Of boats and beauty

Two beautiful boats — Briar Patch (left) and Appledore — add drama to Perry Creek on Maine’s Vinalhaven Island. Photo by David Buckman

By David Buckman
For Points East

There are few expressions of man’s genius more beautiful or enduring than a boat, and few endeavors more satisfying than boating. Anyone who’s drifted across the quiet waters of a lake, fetched along the coast, or crossed an ocean, knows this much to be true – or at least recognizes the potential for it to be so.

And how about the remarkable craft we’ve devised for these pursuits? Sailboats represent one of the most organic ways to travel ever invented, powerboats answer the need for speed, and canoes and kayaks – and, these days, myriad other small craft – encourage intimacy with nature. Different kinds of pleasure, yes. But similar in that each, at the end of the day, still counts as time spent on the water.

Boats please the senses both emotionally and aesthetically. Whether built of fiberglass, wood, steel or aluminum, there’s utility, charm and allure to the most humble of them that we value highly, invest in deeply and put a lot of energy into maintaining.

A Herreshoff 12½, with its classic proportions, is a work of art, and the 16-foot Town Class Sloop, with its sweeping arc of lapstrake planks, is possessed of a symmetry that has weathered the test of time well.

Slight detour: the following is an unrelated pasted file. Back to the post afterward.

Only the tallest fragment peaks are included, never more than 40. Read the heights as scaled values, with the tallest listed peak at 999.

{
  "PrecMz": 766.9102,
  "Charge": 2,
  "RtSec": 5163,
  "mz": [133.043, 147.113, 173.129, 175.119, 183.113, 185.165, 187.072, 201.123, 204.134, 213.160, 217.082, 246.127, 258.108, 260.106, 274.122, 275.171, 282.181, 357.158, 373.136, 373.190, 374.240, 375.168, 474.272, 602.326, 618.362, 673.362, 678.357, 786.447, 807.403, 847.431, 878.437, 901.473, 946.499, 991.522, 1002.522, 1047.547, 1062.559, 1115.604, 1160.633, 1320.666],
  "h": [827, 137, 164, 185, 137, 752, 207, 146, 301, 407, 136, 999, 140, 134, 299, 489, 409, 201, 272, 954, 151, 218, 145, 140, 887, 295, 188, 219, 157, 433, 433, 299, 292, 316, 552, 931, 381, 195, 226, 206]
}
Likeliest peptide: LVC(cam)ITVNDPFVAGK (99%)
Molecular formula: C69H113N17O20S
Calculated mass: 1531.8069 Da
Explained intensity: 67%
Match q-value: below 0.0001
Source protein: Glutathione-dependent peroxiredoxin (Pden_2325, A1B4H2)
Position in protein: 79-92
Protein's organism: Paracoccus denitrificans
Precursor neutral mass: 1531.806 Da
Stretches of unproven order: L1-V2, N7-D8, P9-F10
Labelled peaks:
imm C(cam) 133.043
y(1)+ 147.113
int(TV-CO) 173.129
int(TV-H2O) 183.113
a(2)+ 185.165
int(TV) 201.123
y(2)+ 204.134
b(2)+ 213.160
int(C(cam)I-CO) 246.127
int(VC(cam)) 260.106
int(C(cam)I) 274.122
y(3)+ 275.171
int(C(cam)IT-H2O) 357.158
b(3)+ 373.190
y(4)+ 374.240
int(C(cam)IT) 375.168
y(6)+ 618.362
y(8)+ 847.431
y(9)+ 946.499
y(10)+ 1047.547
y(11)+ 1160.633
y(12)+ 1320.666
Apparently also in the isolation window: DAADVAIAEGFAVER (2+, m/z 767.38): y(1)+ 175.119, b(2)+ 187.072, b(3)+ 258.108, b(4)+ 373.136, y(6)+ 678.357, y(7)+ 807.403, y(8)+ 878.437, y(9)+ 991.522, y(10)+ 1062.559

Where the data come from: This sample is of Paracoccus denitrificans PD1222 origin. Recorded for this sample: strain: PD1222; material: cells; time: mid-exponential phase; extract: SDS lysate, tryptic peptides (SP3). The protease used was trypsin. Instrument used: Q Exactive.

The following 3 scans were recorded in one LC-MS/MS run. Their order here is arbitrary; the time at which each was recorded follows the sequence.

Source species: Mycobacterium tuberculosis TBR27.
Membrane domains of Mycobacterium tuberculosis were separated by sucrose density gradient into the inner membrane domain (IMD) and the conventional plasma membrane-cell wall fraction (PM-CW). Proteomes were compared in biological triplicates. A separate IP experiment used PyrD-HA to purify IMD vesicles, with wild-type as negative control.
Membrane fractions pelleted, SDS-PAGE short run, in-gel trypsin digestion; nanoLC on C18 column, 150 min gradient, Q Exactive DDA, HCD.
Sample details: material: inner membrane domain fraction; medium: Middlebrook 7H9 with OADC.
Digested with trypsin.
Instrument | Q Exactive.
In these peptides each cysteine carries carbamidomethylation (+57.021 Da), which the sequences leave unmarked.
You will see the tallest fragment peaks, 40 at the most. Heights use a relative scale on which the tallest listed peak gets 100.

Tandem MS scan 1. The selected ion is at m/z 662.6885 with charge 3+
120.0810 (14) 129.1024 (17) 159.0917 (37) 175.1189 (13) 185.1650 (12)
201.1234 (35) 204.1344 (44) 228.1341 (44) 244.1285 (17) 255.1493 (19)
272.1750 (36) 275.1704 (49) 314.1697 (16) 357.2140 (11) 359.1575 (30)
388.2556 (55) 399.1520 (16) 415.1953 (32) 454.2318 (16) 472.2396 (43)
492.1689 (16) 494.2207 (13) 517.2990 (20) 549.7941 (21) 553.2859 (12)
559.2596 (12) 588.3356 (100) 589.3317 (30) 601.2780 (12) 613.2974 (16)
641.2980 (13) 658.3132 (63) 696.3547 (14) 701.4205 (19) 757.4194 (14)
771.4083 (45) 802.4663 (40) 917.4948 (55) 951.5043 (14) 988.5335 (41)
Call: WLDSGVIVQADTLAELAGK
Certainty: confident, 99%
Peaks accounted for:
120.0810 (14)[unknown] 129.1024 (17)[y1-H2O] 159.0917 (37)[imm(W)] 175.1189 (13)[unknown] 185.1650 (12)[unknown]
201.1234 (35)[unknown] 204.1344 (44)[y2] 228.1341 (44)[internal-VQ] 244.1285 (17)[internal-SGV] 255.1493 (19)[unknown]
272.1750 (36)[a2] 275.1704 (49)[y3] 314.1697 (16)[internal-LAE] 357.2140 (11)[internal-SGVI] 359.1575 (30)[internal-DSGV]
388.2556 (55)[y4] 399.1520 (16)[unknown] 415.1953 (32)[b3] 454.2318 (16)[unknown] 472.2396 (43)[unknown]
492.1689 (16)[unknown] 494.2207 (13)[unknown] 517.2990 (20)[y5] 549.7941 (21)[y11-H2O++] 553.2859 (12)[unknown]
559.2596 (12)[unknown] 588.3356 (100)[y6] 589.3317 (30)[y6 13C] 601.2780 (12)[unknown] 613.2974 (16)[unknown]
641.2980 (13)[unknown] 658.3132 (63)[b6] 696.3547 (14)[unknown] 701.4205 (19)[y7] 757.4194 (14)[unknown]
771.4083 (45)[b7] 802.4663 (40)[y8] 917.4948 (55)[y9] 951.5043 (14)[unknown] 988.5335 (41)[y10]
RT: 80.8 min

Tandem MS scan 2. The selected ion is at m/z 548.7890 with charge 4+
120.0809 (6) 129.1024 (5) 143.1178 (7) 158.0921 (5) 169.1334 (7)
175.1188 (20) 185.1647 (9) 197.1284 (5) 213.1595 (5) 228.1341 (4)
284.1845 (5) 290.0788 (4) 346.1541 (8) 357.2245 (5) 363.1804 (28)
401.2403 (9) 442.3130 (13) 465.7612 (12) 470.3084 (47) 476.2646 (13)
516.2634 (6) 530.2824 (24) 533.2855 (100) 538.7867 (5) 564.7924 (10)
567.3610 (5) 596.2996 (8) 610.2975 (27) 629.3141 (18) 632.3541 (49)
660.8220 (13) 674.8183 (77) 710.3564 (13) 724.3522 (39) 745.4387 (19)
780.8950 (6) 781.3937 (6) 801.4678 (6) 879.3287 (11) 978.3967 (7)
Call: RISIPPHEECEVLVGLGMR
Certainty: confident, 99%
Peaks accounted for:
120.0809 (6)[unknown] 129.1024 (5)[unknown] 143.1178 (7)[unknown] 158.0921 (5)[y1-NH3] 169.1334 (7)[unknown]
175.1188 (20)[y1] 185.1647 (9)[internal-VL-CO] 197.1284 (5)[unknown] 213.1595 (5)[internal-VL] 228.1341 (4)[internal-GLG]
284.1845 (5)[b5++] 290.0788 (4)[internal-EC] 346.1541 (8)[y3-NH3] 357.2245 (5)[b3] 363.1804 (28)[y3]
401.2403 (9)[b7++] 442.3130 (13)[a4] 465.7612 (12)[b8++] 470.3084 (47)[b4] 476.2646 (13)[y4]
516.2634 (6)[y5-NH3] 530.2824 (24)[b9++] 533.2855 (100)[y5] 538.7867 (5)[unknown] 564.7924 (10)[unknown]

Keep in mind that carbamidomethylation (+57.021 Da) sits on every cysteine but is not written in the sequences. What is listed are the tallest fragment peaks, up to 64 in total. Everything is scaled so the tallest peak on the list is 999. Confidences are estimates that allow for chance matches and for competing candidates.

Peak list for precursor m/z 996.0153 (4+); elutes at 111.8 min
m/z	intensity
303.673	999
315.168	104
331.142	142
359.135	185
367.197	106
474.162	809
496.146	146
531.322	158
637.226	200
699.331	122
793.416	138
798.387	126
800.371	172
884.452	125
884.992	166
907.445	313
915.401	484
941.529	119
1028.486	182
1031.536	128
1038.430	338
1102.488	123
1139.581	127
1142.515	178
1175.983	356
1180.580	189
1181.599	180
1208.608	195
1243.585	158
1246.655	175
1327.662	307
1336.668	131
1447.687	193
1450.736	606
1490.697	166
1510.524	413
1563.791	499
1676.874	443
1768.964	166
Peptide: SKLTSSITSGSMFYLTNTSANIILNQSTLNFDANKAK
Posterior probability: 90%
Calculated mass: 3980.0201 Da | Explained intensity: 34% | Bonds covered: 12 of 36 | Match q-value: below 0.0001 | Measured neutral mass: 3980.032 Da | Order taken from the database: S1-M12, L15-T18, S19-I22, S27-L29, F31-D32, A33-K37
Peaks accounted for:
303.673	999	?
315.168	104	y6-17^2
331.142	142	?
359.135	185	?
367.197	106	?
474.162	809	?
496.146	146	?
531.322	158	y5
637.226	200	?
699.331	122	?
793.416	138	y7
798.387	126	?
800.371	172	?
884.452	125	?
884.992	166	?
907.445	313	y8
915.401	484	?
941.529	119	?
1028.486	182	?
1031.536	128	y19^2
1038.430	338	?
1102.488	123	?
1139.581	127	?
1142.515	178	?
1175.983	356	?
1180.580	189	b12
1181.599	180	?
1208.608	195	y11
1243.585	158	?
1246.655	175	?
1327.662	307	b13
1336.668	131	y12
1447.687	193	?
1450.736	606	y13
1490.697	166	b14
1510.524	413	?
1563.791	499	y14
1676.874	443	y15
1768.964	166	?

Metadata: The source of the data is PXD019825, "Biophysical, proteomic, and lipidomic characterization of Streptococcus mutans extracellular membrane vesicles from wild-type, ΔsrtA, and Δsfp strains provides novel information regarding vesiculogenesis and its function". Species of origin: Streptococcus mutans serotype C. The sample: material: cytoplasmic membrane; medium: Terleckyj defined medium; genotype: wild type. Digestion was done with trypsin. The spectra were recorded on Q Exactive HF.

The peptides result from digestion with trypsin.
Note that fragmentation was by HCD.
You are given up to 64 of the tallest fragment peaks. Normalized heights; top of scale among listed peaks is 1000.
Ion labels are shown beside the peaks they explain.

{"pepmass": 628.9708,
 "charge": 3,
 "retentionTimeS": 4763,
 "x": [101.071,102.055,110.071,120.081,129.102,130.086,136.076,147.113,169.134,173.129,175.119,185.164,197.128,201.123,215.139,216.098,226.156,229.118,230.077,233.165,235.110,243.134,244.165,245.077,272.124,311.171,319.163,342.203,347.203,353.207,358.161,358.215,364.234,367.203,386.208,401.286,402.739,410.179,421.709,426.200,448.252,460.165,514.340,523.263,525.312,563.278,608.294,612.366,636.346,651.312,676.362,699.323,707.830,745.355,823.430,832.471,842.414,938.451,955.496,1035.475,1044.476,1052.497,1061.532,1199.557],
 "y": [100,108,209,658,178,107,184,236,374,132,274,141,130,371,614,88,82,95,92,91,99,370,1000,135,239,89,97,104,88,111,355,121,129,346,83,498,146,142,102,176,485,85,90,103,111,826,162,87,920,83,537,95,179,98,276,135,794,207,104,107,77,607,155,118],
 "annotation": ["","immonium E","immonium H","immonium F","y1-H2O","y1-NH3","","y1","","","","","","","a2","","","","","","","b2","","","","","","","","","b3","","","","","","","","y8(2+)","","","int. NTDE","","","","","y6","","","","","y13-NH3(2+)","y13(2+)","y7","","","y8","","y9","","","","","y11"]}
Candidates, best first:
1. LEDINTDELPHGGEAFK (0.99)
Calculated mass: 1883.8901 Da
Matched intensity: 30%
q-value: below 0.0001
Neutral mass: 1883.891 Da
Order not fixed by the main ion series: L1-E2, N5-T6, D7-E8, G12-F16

Our beloved “Birch Island boat,” a 1965, 20-foot long Bertram Moppie, is serving its fourth generation of family on the waters of Lake Winnipesaukee. It has outlived four engines and any suggestion that it’s time to upgrade.

There are many expressions of beauty. My old homegrown cruiser of a Lightning sloop wasn’t exactly pretty, but it sailed like a thoroughbred, which was nothing less than beautiful when I was clawing to weather against a remorseless fang of a Bay of Fundy sea in the ’70s.

Dean and Kathy Mendhall’s wooden 34-foot McIntosh cutter, Briar Patch, was seven years in the making by their own hands. Possessed of a sweet sheer, comely lines and practicality, it is a living expression of Bud McIntosh’s classic New England boating sensibilities. The workmanship is extraordinary, which, in the great scheme of things I suppose, reflects the value of beauty.

There’s an unforgettable allure to a sailboat’s way through the water, the arc of sail an ancient alchemy as she puts her shoulder to the sea and commences a mesmerizing water dance that never grows old.

The New England and Canadian maritime coasts are possessed of great depths of beauty, historic sweep and a breathtaking expansiveness. Few cruising grounds in the world come close to the drama and civility of a wild, Downeast anchorage. Bucking a Bay of Fundy tide, we come to feel the raw power of the sea. A quiet Nova Scotia fishing port or a wild Newfoundland fiord is something altogether different; possessed of stirring allure.

Few things in life compare with the satisfaction of sheltering in a snug eel rut. Especially with rain slanting down, thunder rumbling, and a kerosene lantern flickering warmly while one is wearing a wool sweater full of homespun comfort. And there’s fabulous beauty to fog, which renders the world abstract and mysterious, requiring a new way of seeing, sensing and sailing.

There’s much more to the beauty of boating. It’s one of the few places in life with things yet to be discovered and quiet times – the latter being a necessary condition in which to cultivate a relationship with the real world.

David Buckman sails a Swedish-built Folkboat out of Round Pond, Maine.